Gift cards awarded as sales incentives carry the highest average value ($149), followed by channel incentives ($84), employee awards ($70) and customer rewards ($56).
- IGCC, B2B Gift Card Marketplace study, 2014

“Open loop” gift cards – those issued by banks and credit card companies which can be redeemed virtually everywhere – dominate the types of gift cards businesses are purchasing for incentive and loyalty rewards, varying from 56% to 62%, with the largest companies purchasing the majority of open loop cards.
- IGCC, B2B Gift Card Marketplace study, 2014


37% of planners indicate they incorporate corporate social responsibility (CSR) and gaming elements into their programs.
- IRF, Fall Pulse Survey, 2014

The future of recognition and communication games in the workplace could be very bright considering that 90% of Gen Y’ers desire co-workers who make the job fun; 49% of Gens X & Y in the workforce (ages 18 to 49) play online games; 26% of thoise aged 50 and over play online games; and women now account for 40% of the gaming community.
- Pew Research, The Future of Gamification, 2012

Just under half of respondents (46%) indicate they use social media tool/techniques to enhance their incentive programs.
- IRF, Fall Pulse Survey, 2014

The insertion of social media into the total experience (onsite as well as within pre- and post-event communications) is a major development, with 60% of planners using social media in this fashion. In addition, roughly one-third of planners report integrating gaming techniques and/or virtual elements into their programs.
- IRF, Trends in Engagement, Incentives & Recognition, 2014


Workers age 40 and older are the most engaged and demonstrate the highest level of organizational commitment; those age 50 and older are the most satisfied with their jobs.
- Sloan Center on Aging & Work, Generations of Talent study, 2013

Researchers examining the three main drivers of recognition – inclusiveness, communication and trust – found that each factor has important aspects that can power up or power down the effect of recognition on employee engagement. This “virtuous circle” represents one of management’s most potent tools for focusing employees on what matters to the enterprise and reinforcing the behaviors that contribute most directly to strategic success.
- Towers Watson, Turbocharging Employee Engagement, 2013

Research shows a link between highly engaged employees and improved health and overall well-being. Those working at high-engagement organizations reported better physical health: 56% vs. 47%. Job stress levels were lower, too. Only 28% of employees at high-engagement locations reported high job stress, as opposed to 33% at moderate-engagement firms and 39% of those at low-engagement companies.
- Aon Hewitt, Best Employers in Canada study, 2013

Operating income at companies with high levels of employee engagement improved 19.2%, while low-engagement companies reported a drop of 32.7%. Net income for high-engagement companies advanced 13.2%, while the low-engagement companies saw a decline of 3.8%. High-engagement companies had EPS growth of 27.8%, while companies with low employee engagement reported an 11.2% decline.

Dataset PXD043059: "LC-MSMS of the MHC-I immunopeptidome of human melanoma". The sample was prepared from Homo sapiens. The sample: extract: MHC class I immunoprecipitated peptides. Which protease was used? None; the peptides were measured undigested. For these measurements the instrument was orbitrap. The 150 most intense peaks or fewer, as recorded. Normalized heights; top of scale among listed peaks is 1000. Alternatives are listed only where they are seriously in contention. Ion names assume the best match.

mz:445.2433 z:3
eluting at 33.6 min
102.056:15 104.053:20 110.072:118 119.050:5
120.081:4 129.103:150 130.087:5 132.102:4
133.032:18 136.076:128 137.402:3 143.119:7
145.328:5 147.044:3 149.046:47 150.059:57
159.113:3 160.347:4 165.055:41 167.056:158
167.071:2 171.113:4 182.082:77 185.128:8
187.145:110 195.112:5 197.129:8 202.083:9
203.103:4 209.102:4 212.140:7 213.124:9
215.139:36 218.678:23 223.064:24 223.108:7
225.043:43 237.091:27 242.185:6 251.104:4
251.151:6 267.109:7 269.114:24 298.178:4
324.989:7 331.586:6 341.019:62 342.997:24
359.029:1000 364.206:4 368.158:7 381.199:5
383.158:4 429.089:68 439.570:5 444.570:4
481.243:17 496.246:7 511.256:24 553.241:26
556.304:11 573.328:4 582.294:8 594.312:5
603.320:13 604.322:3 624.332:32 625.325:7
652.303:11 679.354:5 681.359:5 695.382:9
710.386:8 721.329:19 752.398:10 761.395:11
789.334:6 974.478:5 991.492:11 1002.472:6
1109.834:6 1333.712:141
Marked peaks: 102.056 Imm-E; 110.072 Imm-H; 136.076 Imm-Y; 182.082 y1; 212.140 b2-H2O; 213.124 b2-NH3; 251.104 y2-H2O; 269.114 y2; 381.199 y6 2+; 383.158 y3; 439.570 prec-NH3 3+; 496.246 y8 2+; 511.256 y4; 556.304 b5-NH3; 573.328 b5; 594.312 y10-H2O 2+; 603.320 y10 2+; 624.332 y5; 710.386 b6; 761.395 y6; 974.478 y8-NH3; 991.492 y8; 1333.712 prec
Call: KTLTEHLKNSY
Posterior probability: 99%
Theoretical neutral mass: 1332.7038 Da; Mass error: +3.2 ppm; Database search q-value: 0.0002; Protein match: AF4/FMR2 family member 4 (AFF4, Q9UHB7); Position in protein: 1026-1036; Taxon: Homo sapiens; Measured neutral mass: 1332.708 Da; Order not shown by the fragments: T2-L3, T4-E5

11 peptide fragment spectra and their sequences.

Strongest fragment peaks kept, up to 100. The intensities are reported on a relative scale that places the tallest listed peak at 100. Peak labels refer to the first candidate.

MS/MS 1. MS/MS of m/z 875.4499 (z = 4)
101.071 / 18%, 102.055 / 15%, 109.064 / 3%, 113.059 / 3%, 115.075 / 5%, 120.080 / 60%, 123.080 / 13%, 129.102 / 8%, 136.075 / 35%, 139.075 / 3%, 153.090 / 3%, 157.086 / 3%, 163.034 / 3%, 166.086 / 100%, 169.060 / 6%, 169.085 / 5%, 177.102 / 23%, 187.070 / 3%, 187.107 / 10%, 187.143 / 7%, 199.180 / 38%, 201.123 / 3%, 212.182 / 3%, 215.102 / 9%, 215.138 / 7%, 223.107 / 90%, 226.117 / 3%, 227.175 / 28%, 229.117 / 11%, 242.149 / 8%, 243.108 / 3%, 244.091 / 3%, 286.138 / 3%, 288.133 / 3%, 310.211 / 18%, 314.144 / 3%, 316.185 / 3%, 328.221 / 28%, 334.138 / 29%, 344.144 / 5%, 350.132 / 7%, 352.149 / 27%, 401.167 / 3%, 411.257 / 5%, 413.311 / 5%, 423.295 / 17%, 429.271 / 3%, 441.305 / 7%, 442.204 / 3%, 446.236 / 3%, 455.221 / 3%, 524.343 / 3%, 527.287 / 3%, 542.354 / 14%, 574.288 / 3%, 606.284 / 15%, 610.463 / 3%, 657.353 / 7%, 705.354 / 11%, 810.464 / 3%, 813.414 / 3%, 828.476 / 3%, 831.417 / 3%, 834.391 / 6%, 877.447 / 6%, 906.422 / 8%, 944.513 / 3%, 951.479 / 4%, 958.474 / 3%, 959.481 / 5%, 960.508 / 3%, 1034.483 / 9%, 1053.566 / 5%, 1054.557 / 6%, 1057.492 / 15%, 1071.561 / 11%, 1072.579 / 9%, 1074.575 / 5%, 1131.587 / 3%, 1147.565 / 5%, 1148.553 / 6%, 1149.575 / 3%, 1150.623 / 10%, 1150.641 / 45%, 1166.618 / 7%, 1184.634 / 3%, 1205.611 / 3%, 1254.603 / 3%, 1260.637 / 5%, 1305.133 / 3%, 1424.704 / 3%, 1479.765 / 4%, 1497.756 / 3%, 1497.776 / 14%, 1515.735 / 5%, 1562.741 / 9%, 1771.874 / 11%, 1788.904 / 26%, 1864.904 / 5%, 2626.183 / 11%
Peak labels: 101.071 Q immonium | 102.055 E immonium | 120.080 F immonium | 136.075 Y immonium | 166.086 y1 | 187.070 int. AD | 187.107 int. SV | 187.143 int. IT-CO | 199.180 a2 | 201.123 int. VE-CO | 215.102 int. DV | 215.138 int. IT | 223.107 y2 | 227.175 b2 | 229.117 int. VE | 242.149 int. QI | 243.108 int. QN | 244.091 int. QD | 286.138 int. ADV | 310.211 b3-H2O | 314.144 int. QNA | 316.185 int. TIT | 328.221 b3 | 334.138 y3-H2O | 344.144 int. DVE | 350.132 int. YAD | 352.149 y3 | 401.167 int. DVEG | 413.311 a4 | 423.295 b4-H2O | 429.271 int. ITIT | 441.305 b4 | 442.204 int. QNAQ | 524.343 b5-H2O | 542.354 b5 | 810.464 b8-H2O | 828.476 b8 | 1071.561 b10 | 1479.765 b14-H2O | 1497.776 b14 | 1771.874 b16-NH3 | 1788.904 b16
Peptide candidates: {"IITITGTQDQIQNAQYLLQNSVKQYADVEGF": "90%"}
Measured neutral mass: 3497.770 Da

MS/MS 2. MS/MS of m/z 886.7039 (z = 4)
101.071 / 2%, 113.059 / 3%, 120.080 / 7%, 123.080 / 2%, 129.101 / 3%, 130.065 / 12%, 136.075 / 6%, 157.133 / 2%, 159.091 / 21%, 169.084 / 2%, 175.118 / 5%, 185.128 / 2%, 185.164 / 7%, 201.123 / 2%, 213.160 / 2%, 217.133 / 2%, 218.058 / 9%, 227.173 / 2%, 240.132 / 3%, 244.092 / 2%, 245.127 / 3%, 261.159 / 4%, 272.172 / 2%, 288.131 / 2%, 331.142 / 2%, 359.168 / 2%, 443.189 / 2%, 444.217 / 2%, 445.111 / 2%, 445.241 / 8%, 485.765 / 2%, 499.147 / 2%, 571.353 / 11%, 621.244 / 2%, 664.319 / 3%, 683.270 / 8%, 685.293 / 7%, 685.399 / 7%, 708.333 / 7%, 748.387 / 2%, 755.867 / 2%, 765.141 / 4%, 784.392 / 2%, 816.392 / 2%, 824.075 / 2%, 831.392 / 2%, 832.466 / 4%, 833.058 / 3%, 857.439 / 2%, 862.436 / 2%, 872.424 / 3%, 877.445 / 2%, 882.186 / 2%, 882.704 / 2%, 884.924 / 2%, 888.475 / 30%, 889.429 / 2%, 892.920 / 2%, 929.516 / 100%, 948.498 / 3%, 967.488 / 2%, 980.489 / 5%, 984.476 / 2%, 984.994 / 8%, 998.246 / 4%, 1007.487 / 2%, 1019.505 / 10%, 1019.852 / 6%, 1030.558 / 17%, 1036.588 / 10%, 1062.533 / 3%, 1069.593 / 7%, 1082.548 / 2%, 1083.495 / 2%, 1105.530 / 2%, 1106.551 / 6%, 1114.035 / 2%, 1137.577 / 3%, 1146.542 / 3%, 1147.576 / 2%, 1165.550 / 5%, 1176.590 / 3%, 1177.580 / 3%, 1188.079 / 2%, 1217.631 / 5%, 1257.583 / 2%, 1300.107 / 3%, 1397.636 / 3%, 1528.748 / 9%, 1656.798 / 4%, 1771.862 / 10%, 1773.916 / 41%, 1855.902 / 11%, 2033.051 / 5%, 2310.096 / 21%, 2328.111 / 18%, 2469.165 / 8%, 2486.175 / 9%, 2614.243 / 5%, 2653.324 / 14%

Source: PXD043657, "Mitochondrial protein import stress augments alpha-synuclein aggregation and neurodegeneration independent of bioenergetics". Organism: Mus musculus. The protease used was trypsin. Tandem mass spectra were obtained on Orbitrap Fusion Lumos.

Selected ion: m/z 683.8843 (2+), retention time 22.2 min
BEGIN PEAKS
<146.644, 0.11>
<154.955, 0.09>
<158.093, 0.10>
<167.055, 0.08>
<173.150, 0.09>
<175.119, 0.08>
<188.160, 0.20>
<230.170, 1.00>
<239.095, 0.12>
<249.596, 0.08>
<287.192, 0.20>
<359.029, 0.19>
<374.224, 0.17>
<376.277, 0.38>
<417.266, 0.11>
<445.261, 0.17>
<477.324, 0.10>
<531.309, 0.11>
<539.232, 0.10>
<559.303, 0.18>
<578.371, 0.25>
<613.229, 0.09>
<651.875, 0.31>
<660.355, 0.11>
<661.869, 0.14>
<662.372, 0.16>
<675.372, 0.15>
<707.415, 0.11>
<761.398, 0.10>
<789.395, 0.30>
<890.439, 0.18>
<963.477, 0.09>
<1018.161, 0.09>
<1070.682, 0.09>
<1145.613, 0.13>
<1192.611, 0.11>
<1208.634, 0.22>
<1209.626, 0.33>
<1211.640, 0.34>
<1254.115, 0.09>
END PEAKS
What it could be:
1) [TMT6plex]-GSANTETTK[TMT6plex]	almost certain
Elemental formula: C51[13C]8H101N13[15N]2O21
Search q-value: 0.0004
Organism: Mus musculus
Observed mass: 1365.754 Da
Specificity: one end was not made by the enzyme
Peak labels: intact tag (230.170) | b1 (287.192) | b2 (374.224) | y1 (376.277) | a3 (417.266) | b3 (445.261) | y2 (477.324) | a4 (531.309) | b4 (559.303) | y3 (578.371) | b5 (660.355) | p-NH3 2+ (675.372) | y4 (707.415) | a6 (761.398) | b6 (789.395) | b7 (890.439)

- Towers Perrin-ISR, Engaged Employees Drive the Bottom Line, 2012

Distilling the Data

Looking at the new website of the Incentive Research Foundation and analyzing all of the research conducted to date, the conclusions outlined below emerge – with one important caveat: Rewards have the most sustainable benefits when used as part of overall programs that address all of the relevant levers of engagement and conditions needed to achieve the desired result.

  • Noncash rewards can play a significant role helping to address the elements of emotion, fun and support needed to sustain passion over time in engagement programs aimed at achieving often-changing goals.
  • In order to have the desired emotional and economic results, rewards for customers, distribution partners, employees and vendors need to be carefully distinguished from compensation, yet clearly related to specific accomplishments or loyalty that has helped the organization.
  • Under the right program structure, noncash rewards actually appeal to both intrinsic and extrinsic motivation by demonstrating that the organization means it – the pat on the back, plaque or pin, 10% discount or letter from the president begins to ring hollow after awhile. Rewards thoughtfully selected with high-perceived value make sure people know the organization is sincere.
  • Rewards should generally be connected with measurable results or actions important to the organization in a transparent way and communicated to all involved.
  • The more rewards become confused with compensation, the more they become expected and ineffective.
  • The more carefully rewards are selected, the more thought given in their presentation in a way that involves significant others, the greater chance that recipients will experience a lasting impression that helps sustain future efforts.
  • Do-this, get-that, carrot-focused campaigns can generate short-term results but are not sustainable unless part of strategies that address all of the levers and conditions necessary to connect engagement with performance.
  • When asked, people will always say they prefer to be rewarded in cash. The question and answer are irrelevant. Rewards are gifts, not compensation, bonuses, or price promotions. If people didn’t appreciate gifts, more than 30% of the retail marketplace would disappear overnight.